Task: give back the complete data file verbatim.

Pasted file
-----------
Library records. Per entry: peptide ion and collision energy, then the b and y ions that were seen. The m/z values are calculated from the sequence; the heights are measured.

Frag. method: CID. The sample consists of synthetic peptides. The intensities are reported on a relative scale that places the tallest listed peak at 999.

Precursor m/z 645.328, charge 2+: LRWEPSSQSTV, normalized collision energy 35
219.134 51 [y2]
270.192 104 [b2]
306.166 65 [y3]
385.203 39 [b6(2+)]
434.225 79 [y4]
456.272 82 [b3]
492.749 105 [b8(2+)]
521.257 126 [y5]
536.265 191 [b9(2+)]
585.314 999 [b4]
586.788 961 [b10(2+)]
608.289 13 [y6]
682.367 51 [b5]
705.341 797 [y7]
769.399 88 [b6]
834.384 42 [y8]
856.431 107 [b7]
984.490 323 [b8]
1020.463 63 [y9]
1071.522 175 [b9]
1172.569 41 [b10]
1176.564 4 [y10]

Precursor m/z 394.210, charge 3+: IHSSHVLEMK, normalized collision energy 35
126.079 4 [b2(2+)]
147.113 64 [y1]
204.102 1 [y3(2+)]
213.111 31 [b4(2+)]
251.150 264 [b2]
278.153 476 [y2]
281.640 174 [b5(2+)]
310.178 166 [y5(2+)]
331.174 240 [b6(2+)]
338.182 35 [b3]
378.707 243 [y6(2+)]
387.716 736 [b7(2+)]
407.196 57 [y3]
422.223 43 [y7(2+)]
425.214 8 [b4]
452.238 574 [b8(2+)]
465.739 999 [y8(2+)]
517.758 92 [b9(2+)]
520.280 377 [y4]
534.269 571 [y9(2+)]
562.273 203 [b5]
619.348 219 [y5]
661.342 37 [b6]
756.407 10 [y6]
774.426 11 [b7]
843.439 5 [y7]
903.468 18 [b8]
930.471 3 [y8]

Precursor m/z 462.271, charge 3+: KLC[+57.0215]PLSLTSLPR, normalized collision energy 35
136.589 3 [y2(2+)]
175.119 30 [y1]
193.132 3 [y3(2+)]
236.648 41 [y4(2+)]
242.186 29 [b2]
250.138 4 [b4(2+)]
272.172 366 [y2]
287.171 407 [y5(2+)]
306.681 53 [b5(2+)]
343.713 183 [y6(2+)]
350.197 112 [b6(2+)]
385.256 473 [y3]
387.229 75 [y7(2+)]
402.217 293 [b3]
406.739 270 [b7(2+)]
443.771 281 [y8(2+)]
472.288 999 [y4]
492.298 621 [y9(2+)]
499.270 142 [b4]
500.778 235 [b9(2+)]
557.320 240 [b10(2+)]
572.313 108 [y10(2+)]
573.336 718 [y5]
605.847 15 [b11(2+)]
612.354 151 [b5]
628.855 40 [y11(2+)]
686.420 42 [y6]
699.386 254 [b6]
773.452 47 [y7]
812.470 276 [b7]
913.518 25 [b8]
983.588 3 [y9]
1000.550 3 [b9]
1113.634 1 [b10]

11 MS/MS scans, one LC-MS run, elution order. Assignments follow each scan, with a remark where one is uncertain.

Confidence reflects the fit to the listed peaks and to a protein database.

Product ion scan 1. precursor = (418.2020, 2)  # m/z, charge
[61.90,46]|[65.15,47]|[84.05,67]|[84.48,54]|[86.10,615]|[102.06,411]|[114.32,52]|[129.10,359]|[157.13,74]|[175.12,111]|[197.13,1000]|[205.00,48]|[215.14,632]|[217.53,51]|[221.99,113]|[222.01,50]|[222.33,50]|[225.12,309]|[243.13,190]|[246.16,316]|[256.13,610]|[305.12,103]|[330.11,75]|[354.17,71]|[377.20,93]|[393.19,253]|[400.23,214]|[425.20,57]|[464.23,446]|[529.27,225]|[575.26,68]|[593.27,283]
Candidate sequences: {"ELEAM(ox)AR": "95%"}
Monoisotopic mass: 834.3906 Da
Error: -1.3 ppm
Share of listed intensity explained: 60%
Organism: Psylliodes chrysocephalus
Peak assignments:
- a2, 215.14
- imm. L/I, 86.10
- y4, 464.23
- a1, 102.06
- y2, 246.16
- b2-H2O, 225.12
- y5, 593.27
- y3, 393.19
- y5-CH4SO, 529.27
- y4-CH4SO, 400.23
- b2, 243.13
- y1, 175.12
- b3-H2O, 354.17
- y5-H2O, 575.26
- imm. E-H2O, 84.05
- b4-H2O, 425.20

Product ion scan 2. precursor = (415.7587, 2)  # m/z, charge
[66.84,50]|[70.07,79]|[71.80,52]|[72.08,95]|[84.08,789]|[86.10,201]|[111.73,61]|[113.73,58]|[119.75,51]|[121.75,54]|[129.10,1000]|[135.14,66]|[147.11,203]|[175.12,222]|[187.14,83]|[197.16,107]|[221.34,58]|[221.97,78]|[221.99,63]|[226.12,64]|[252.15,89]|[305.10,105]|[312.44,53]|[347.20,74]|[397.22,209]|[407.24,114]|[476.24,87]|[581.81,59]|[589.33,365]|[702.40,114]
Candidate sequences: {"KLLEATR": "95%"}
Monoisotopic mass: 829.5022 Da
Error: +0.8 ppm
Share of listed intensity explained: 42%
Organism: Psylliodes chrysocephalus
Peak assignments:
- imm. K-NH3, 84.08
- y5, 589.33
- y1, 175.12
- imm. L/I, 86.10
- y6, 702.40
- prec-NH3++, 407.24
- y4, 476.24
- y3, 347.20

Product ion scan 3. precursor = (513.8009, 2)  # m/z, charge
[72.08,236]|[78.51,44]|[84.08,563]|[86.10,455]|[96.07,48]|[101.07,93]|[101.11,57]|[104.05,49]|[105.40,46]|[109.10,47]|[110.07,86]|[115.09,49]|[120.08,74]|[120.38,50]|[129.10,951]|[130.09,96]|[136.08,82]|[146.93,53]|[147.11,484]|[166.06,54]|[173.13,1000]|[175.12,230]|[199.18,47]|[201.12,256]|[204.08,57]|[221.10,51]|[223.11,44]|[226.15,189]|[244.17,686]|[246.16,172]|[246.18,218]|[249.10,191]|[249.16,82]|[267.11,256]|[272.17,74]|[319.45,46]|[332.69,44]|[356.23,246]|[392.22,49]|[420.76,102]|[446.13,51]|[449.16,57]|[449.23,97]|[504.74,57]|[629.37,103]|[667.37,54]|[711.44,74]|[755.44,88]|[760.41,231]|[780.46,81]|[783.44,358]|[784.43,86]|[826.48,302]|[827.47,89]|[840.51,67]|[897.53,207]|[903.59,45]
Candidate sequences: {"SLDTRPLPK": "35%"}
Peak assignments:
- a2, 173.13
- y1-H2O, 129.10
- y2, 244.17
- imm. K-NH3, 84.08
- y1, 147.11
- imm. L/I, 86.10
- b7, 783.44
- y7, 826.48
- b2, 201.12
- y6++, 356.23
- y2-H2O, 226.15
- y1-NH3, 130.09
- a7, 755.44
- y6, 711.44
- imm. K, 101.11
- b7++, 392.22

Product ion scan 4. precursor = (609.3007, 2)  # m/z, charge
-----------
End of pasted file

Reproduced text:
Library records. Per entry: peptide ion and collision energy, then the b and y ions that were seen. The m/z values are calculated from the sequence; the heights are measured.

Frag. method: CID. The sample consists of synthetic peptides. The intensities are reported on a relative scale that places the tallest listed peak at 999.

Precursor m/z 645.328, charge 2+: LRWEPSSQSTV, normalized collision energy 35
219.134 51 [y2]
270.192 104 [b2]
306.166 65 [y3]
385.203 39 [b6(2+)]
434.225 79 [y4]
456.272 82 [b3]
492.749 105 [b8(2+)]
521.257 126 [y5]
536.265 191 [b9(2+)]
585.314 999 [b4]
586.788 961 [b10(2+)]
608.289 13 [y6]
682.367 51 [b5]
705.341 797 [y7]
769.399 88 [b6]
834.384 42 [y8]
856.431 107 [b7]
984.490 323 [b8]
1020.463 63 [y9]
1071.522 175 [b9]
1172.569 41 [b10]
1176.564 4 [y10]

Precursor m/z 394.210, charge 3+: IHSSHVLEMK, normalized collision energy 35
126.079 4 [b2(2+)]
147.113 64 [y1]
204.102 1 [y3(2+)]
213.111 31 [b4(2+)]
251.150 264 [b2]
278.153 476 [y2]
281.640 174 [b5(2+)]
310.178 166 [y5(2+)]
331.174 240 [b6(2+)]
338.182 35 [b3]
378.707 243 [y6(2+)]
387.716 736 [b7(2+)]
407.196 57 [y3]
422.223 43 [y7(2+)]
425.214 8 [b4]
452.238 574 [b8(2+)]
465.739 999 [y8(2+)]
517.758 92 [b9(2+)]
520.280 377 [y4]
534.269 571 [y9(2+)]
562.273 203 [b5]
619.348 219 [y5]
661.342 37 [b6]
756.407 10 [y6]
774.426 11 [b7]
843.439 5 [y7]
903.468 18 [b8]
930.471 3 [y8]

Precursor m/z 462.271, charge 3+: KLC[+57.0215]PLSLTSLPR, normalized collision energy 35
136.589 3 [y2(2+)]
175.119 30 [y1]
193.132 3 [y3(2+)]
236.648 41 [y4(2+)]
242.186 29 [b2]
250.138 4 [b4(2+)]
272.172 366 [y2]
287.171 407 [y5(2+)]
306.681 53 [b5(2+)]
343.713 183 [y6(2+)]
350.197 112 [b6(2+)]
385.256 473 [y3]
387.229 75 [y7(2+)]
402.217 293 [b3]
406.739 270 [b7(2+)]
443.771 281 [y8(2+)]
472.288 999 [y4]
492.298 621 [y9(2+)]
499.270 142 [b4]
500.778 235 [b9(2+)]
557.320 240 [b10(2+)]
572.313 108 [y10(2+)]
573.336 718 [y5]
605.847 15 [b11(2+)]
612.354 151 [b5]
628.855 40 [y11(2+)]
686.420 42 [y6]
699.386 254 [b6]
773.452 47 [y7]
812.470 276 [b7]
913.518 25 [b8]
983.588 3 [y9]
1000.550 3 [b9]
1113.634 1 [b10]

11 MS/MS scans, one LC-MS run, elution order. Assignments follow each scan, with a remark where one is uncertain.

Confidence reflects the fit to the listed peaks and to a protein database.

Product ion scan 1. precursor = (418.2020, 2)  # m/z, charge
[61.90,46]|[65.15,47]|[84.05,67]|[84.48,54]|[86.10,615]|[102.06,411]|[114.32,52]|[129.10,359]|[157.13,74]|[175.12,111]|[197.13,1000]|[205.00,48]|[215.14,632]|[217.53,51]|[221.99,113]|[222.01,50]|[222.33,50]|[225.12,309]|[243.13,190]|[246.16,316]|[256.13,610]|[305.12,103]|[330.11,75]|[354.17,71]|[377.20,93]|[393.19,253]|[400.23,214]|[425.20,57]|[464.23,446]|[529.27,225]|[575.26,68]|[593.27,283]
Candidate sequences: {"ELEAM(ox)AR": "95%"}
Monoisotopic mass: 834.3906 Da
Error: -1.3 ppm
Share of listed intensity explained: 60%
Organism: Psylliodes chrysocephalus
Peak assignments:
- a2, 215.14
- imm. L/I, 86.10
- y4, 464.23
- a1, 102.06
- y2, 246.16
- b2-H2O, 225.12
- y5, 593.27
- y3, 393.19
- y5-CH4SO, 529.27
- y4-CH4SO, 400.23
- b2, 243.13
- y1, 175.12
- b3-H2O, 354.17
- y5-H2O, 575.26
- imm. E-H2O, 84.05
- b4-H2O, 425.20

Product ion scan 2. precursor = (415.7587, 2)  # m/z, charge
[66.84,50]|[70.07,79]|[71.80,52]|[72.08,95]|[84.08,789]|[86.10,201]|[111.73,61]|[113.73,58]|[119.75,51]|[121.75,54]|[129.10,1000]|[135.14,66]|[147.11,203]|[175.12,222]|[187.14,83]|[197.16,107]|[221.34,58]|[221.97,78]|[221.99,63]|[226.12,64]|[252.15,89]|[305.10,105]|[312.44,53]|[347.20,74]|[397.22,209]|[407.24,114]|[476.24,87]|[581.81,59]|[589.33,365]|[702.40,114]
Candidate sequences: {"KLLEATR": "95%"}
Monoisotopic mass: 829.5022 Da
Error: +0.8 ppm
Share of listed intensity explained: 42%
Organism: Psylliodes chrysocephalus
Peak assignments:
- imm. K-NH3, 84.08
- y5, 589.33
- y1, 175.12
- imm. L/I, 86.10
- y6, 702.40
- prec-NH3++, 407.24
- y4, 476.24
- y3, 347.20

Product ion scan 3. precursor = (513.8009, 2)  # m/z, charge
[72.08,236]|[78.51,44]|[84.08,563]|[86.10,455]|[96.07,48]|[101.07,93]|[101.11,57]|[104.05,49]|[105.40,46]|[109.10,47]|[110.07,86]|[115.09,49]|[120.08,74]|[120.38,50]|[129.10,951]|[130.09,96]|[136.08,82]|[146.93,53]|[147.11,484]|[166.06,54]|[173.13,1000]|[175.12,230]|[199.18,47]|[201.12,256]|[204.08,57]|[221.10,51]|[223.11,44]|[226.15,189]|[244.17,686]|[246.16,172]|[246.18,218]|[249.10,191]|[249.16,82]|[267.11,256]|[272.17,74]|[319.45,46]|[332.69,44]|[356.23,246]|[392.22,49]|[420.76,102]|[446.13,51]|[449.16,57]|[449.23,97]|[504.74,57]|[629.37,103]|[667.37,54]|[711.44,74]|[755.44,88]|[760.41,231]|[780.46,81]|[783.44,358]|[784.43,86]|[826.48,302]|[827.47,89]|[840.51,67]|[897.53,207]|[903.59,45]
Candidate sequences: {"SLDTRPLPK": "35%"}
Peak assignments:
- a2, 173.13
- y1-H2O, 129.10
- y2, 244.17
- imm. K-NH3, 84.08
- y1, 147.11
- imm. L/I, 86.10
- b7, 783.44
- y7, 826.48
- b2, 201.12
- y6++, 356.23
- y2-H2O, 226.15
- y1-NH3, 130.09
- a7, 755.44
- y6, 711.44
- imm. K, 101.11
- b7++, 392.22

Product ion scan 4. precursor = (609.3007, 2)  # m/z, charge